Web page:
Home / Money / Calculators /  Too many banking apps, too few users

Almost all banks have been building mobile banking apps for their customers, and upgrading them too. They are pitched as one of the most convenient channels for banking transactions. But are these really as useful as they are touted to be?

Before we answer that question, we need to take a step and see how many people in India use these apps.

The Reserve Bank of India (RBI) has given approval to 80 banks to start mobile banking services, which includes apps. Of these, 64 have commenced operations. As of October 2013, nearly 30 million people had subscribed to mobile banking services. The number of app users, however, is still small. For instance, only 0.12 million downloads have happened on Google’s Play Store, according to Kern Communication Pvt. Ltd, a user experience research consultancy firm. However, banks are optimistic and are betting on growth in usage. Says Rajiv Anand, president, retail banking, Axis Bank Ltd: “The (total) transaction value through the app has increased from 50 crore per month to 400 crore per month in the past 18 months." Axis Bank has a customer base of 13 million, of which 10% (around 1.3 million) use its banking app.

Other banks, too, have seen more customers moving to the app medium. Says Nitin Chugh, head, digital banking, HDFC Bank Ltd, which has a customer base of 28.5 million: “We have seen an increase of over 80% in our month-on-month usage, in the past six months. Over 2 million customers used the app in the current financial year."

Adding to this, Deepak Sharma, executive vice-president, Kotak Mahindra Bank Ltd, says, “In less than one year, we have seen 13% of our primary customer base moving to mobile banking."

What’s on offer

Even though a majority of bank customers still don’t use banking apps, it’s a convenient medium. You can download the app from mobile app stores such as Google’s Play Store, Apple’s App Store, BlackBerry’s App World and Windows’s Phone Apps. Mobile apps are offered on various platforms such as Java, Symbian, BlackBerry OS, Windows, Android, Apple iOS, etc.

Then you will have to key in you customer identification number and personal identification to get started. You can do non-financial transactions—such as balance enquiry and cheque book request—as well as financial transactions—such as funds transfer, mobile/direct-to-home (DTH) recharge and bill payments. There are no extra charges for using the app for any service. They work as an extension of Net banking.

Although a whole list of transactions are possible, the most used services are balance enquiry and funds transfer. Says Anand: “Customers usually do the regular transactions (on the app). We are just extending one more channel to bank with us."

According to Chugh, the top three services on the HDFC Bank app are checking account details, funds transfers (internal and external) and credit card account details and payment. According to Sharma, in addition to these, automated teller machine (ATM) or branch locator is another popular service.

But if you thought that banking apps are a rudimentary version of Net banking, you are wrong. Yes, you can do the usual balance checking and fund transfer, these apps go much further—you can do demat transactions; open fixed deposits and liquidate them; buy or redeem mutual fund units, or switch between schemes; it’s a long list.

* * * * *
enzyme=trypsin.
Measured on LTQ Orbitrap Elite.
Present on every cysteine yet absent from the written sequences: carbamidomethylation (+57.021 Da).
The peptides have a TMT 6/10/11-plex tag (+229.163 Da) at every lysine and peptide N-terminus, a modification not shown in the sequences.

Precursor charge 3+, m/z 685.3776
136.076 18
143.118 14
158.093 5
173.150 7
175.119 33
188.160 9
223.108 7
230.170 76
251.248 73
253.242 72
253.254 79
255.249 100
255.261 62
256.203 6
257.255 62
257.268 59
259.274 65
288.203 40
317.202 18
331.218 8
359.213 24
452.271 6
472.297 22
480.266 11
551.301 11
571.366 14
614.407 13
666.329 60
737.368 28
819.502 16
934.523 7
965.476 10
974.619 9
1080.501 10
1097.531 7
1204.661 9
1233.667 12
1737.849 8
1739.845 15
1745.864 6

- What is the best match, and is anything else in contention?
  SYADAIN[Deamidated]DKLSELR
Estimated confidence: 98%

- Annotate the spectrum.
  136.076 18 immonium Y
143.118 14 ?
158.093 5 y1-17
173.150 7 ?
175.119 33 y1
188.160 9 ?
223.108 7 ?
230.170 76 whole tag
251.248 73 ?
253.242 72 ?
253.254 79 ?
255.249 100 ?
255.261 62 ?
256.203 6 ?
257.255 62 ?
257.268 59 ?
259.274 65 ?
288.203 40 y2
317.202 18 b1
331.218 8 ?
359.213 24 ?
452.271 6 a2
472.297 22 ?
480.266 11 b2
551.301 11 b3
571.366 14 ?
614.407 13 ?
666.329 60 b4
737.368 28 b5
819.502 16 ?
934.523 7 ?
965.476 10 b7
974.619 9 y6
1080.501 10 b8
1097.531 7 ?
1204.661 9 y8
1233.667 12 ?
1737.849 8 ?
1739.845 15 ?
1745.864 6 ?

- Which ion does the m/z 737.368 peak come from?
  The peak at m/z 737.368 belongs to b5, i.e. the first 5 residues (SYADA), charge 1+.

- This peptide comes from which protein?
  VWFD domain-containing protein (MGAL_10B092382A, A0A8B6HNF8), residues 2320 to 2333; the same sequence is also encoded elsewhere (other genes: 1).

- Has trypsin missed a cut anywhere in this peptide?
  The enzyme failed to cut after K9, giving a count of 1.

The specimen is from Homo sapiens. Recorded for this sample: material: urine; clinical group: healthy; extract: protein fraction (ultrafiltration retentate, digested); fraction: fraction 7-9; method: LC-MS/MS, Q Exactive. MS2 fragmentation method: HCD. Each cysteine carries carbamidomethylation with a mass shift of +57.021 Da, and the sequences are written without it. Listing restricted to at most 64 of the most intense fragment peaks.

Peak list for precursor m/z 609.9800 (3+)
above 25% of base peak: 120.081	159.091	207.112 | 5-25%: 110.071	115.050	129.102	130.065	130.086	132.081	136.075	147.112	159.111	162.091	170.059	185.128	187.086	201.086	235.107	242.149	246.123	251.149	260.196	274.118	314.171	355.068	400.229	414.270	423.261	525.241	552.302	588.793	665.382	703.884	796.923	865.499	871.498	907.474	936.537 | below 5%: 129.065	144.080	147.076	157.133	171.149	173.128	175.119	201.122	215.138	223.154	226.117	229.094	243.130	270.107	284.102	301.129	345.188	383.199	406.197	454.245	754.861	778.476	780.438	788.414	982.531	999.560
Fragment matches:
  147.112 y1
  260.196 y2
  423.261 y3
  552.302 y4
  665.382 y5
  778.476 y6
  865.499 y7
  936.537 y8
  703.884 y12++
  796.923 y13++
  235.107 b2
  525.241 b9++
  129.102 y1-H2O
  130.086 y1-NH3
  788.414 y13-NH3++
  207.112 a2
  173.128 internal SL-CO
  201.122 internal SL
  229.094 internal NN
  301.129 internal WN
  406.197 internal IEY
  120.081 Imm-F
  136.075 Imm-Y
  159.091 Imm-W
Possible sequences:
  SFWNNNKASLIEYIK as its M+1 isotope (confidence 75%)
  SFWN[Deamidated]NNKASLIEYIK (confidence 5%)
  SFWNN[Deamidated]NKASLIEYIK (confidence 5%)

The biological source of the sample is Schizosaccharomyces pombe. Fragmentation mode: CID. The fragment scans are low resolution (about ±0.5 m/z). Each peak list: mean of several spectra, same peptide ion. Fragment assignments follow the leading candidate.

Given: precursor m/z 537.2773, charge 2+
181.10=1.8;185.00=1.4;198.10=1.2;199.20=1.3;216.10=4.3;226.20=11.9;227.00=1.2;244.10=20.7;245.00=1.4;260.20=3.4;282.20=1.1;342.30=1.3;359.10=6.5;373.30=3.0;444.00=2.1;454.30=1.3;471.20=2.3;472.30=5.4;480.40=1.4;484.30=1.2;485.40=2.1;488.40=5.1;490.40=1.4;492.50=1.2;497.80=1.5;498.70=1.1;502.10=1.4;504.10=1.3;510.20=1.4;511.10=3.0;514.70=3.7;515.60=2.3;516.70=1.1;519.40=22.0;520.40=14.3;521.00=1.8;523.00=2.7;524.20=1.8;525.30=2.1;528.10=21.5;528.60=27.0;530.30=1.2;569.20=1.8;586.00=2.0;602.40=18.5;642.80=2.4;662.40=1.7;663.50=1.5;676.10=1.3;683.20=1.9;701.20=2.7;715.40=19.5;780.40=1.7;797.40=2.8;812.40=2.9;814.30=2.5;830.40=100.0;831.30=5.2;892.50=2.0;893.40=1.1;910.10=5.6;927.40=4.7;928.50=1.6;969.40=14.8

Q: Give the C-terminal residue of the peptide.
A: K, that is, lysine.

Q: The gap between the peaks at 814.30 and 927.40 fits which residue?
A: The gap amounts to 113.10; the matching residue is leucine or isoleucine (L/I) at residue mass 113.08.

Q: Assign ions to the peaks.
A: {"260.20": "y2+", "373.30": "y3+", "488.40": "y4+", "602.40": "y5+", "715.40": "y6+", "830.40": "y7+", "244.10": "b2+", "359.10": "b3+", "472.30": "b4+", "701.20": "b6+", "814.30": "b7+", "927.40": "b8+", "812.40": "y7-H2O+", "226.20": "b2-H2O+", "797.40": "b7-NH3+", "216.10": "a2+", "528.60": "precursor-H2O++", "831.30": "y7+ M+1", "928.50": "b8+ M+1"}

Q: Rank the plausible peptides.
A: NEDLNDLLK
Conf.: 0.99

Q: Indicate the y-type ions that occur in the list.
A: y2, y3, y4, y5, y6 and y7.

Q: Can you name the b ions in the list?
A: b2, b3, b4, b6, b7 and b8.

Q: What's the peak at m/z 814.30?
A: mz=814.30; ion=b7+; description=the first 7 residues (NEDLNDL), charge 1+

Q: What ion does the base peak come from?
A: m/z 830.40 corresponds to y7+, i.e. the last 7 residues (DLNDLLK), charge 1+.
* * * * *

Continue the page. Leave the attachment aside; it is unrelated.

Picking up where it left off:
What doesn’t work

The biggest reason behind very few banking app users is that the number of smartphone users is only 67 million—that’s less than 6% of the total telephone subscriber base of 900 million as of December 2013, according to the latest data from the Telecom Regulatory Authority of India.

The penetration of smartphone has a direct impact on app usage. Another reason for few banking app users is poor user experience post download. In fact, RBI also blames lack of publicity by banks for the poor uptake of apps.

Then there is the question of easy access: it’s easy enough to download the app and use it, but getting an okay from the bank may not be. Says Ripul Kumar, founder and chief research officer, Kern Communication: “Public sector banks and old private banks make it very difficult for users to access mobile banking the first time—they either require users to fill applications at a bank branch and then wait for some days to receive the m-PIN (personal identification number); some require a visit to the ATM to register for mobile banking. Such procedures in the name of security scare away mobile banking customers." Some new private banks, however, have made the process easy by allowing customers to login using their Net banking credentials or debit card information, adds Kumar.

Mint Money take

Mobile banking apps of Axis Bank, Kotak Mahindra Bank and HDFC Bank are the most user friendly apps right now, according to a report by Kern Communication based on data collected from 26 leading banks, including private, public, and foreign banks. State Bank of India’s app is the most downloaded.

The mobile user experience was benchmarked to regular tasks such as setting up the app for first use, finding account balance, transferring money, bill payment, finding the nearest ATM or branch, and others. For smartphone users, banking apps are a must-have. They save time and are a convenient way to bank. Once downloaded, they are easy to use considering that banks have made these applications compliant with most of the latest operating systems.

On the security front, no information—say, your customer identification number or PIN—is stored on your mobile phone. So even if your phone is lost or stolen, your account details won’t be compromised.

The security systems used for apps is the same as that for Net banking. It is as safe, or unsafe, as Net banking. Now with RBI recommending a standardized common application system for mobile banking, using apps may become even easier.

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